In continuing to celebrate the legacy of Justice Louis D. Brandeis during the year that marks the 100th anniversary of his appointment to the Supreme Court in 1916, several scholars gathered to discuss his economic influence on Monday in the Rapaporte Treasure Hall. At the event, titled “Citizenship and the Economy: Labor, Inequality and Bigness,” panelists Richard Adelstein, Alexis Goldstein and Jeffrey Rosen spoke about Brandeis’ legacy in the economy and his effect on their work. Director of the International Center for Ethics, Justice and Public Life Prof. Daniel Terris (PAX) moderated the panel, and Prof. Elizabeth Brainerd (WGS) was the Brandeis Commentator at the event.

Terris opened the event, filling in for Interim Dean of the Heller School Marty Krauss. He explained how Brandeis was appointed to the Supreme Court during an election year. However, in contrast to the struggle President Obama is currently facing in appointing a Supreme Court Justice, “no one in that year questioned the President’s right to make the appointment or the Senate’s duty to consider it,” Terris said.

Terris then moved into his other role of the afternoon as moderator, commenting that the series of events honoring Brandeis this year, titled “Then and Now,” are “designed to bring a mixture of scholars, journalists, legal professionals and other social political actors for an exchange of views. … We wanted to explore Louis Brandeis’ work and life and thought and actions, but also how they play out today, and so the ‘then and now’ is very much part of this.”

Each panelist then expressed how Brandeis had influenced them and spoke about their work. Rosen, the president and CEO of the National Constitution Center and a professor of Law at George Washington University, will be publishing a biography of Brandeis in June. He explained that Brandeis was essentially the “Jewish Jefferson,” as he opposed monopolies and centralized government. He said of Brandeis, “I think the American prophet’s hour has come around at last. I think there is no one who has more to teach us about the dangers of corporate governmental bigness and the need to translate the constitution in light of privacy and technology.” He then quoted Brandeis, adding, “I always inspire myself by Brandeis’ notion that although the task ahead is challenging, ‘if we are governed by the light of reason, we must let our minds be bold.’”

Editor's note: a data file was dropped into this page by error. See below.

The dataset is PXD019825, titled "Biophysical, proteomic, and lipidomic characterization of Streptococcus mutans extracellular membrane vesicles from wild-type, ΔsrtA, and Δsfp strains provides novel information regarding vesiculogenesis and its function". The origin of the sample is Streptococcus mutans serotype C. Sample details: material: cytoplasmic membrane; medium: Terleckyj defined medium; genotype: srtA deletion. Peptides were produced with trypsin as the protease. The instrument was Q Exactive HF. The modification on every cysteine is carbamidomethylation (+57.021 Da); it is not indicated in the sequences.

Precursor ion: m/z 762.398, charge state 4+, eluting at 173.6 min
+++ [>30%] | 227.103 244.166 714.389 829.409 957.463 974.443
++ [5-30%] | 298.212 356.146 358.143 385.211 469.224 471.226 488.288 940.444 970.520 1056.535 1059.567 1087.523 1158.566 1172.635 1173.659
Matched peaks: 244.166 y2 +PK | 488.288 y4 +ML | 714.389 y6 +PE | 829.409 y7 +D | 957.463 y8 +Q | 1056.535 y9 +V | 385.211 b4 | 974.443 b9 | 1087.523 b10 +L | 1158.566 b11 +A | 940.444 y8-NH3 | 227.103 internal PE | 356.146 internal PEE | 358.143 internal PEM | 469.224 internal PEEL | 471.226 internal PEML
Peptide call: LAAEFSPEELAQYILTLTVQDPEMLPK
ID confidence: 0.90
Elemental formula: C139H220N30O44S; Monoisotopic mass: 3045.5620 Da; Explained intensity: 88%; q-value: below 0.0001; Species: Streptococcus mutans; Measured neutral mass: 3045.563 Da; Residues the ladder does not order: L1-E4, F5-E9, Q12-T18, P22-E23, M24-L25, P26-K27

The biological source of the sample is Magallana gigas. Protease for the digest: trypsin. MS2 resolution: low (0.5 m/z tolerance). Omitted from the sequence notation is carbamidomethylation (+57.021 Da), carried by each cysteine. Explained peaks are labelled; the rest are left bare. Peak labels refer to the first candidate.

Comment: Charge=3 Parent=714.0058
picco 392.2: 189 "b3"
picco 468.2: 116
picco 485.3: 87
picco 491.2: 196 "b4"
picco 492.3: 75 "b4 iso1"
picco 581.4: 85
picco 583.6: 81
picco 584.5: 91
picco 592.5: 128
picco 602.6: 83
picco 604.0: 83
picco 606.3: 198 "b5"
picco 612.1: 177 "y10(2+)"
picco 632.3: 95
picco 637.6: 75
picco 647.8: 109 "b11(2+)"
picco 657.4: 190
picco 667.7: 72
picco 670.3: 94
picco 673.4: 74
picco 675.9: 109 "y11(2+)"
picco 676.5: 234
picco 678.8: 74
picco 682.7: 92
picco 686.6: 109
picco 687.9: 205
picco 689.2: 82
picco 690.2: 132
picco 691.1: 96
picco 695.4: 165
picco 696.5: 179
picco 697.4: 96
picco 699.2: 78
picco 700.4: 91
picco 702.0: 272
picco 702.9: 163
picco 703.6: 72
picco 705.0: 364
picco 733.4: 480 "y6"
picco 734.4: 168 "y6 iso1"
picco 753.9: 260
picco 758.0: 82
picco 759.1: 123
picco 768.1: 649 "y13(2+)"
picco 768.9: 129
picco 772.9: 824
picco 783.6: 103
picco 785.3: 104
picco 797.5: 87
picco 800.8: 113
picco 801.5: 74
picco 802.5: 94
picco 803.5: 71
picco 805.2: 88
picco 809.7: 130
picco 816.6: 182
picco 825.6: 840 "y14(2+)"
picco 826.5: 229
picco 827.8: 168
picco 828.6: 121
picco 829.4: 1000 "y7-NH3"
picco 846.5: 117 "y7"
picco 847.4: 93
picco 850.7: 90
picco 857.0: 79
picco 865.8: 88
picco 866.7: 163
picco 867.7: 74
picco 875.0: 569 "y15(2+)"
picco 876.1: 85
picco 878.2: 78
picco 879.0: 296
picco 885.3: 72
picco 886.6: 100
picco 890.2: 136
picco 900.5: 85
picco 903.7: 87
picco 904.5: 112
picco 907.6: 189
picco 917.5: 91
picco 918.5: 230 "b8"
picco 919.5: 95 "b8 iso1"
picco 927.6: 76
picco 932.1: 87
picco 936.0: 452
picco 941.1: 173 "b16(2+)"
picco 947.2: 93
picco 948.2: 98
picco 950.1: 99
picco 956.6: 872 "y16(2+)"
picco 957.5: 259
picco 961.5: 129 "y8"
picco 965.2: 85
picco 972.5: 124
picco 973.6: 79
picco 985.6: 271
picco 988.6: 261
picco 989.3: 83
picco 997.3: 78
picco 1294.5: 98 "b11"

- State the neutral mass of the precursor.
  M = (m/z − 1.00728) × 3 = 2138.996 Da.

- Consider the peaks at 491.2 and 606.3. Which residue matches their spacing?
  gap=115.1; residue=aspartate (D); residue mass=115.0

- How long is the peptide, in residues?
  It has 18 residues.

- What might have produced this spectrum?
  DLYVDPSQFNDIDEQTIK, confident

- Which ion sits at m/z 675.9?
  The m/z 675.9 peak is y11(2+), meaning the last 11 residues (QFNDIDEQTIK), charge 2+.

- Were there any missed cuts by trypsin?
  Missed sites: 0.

Adelstein, a professor of economics at Wesleyan University, described Brandeis as “the last autonomist,” explaining that at the turn of the century, Americans chose big business and wealth over Jeffersonian traditionalism and that those pushing for a smaller economy and government were autonomists. He quoted Brandeis’ disappointing realization that “Americans hated monopoly and loved bigness” and explained that Brandeis spent the rest of his career fighting monopolies. He added that Brandeis “would not be a happy camper” today but that he would appreciate the climate change movement because, according to Adelstein, he was a firm believer in science and on being at the forefront of social change.

Finally Goldstein, a senior policy analyst at Americans for Financial Reform, said she was particularly interested in Brandeis’ idea of the power of corporations to “dominate the state,” especially in light of the current election and the debates over how much power corporations should hold in American politics and policy. She said she was inspired by Brandeis’ 1905 to 1914 fight against J.P. Morgan and his proposed New Haven Railroad merger, which Brandeis viewed as a potentially dangerous monopoly. She said that it took Brandeis nine years to win that fight and that she found that encouraging because he lost a lot along the way but still came out victorious. She pointed out that it has only been eight years since the financial crisis in 2008, so there is still plenty of time for recovery.

Following the panelists’ statements, they continued to discuss Brandeis’ legacy in American economics and policy. Then, audience members were given the opportunity to ask questions. Several audience members asked what Brandeis would think about the University’s investment in fossil fuels, given the climate change crisis. Brainerd said that while no one could know what Brandeis would have truly thought, she assumes that he would have wanted the University to be more progressive in its efforts.

The next event in the “Louis D. Brandeis: Then and Now” series will be called “Privacy, Technology and the Modern Self” and will be held on Monday, March 21.